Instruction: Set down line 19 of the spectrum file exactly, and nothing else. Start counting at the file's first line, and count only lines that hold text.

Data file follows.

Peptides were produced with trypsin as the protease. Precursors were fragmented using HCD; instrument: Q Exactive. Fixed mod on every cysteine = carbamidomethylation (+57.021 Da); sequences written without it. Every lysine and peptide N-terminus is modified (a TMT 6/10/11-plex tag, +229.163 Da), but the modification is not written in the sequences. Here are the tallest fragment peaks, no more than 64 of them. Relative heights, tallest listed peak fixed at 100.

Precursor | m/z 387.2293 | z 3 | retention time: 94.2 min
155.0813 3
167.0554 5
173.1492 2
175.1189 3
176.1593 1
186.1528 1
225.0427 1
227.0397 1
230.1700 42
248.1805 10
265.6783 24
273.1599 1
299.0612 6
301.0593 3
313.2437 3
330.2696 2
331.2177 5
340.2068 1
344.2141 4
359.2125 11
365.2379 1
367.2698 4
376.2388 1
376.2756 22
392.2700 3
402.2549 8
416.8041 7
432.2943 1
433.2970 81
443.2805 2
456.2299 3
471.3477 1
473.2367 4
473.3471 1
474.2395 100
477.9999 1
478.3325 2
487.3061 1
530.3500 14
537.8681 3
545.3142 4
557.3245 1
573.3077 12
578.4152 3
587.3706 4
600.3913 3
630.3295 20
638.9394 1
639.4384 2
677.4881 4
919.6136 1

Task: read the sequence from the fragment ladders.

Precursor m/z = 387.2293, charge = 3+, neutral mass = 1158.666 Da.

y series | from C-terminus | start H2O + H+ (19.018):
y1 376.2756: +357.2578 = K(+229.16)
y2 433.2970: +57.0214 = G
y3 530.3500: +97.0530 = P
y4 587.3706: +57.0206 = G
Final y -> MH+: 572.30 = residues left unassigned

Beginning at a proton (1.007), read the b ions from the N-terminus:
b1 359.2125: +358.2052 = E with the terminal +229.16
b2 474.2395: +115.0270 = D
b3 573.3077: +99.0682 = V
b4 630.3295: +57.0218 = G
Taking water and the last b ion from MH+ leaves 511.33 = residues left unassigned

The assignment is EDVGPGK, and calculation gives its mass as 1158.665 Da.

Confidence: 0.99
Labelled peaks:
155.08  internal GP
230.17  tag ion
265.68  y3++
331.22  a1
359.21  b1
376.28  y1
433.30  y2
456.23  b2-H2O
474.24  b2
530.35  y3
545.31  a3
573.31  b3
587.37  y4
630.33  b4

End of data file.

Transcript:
331.2177 5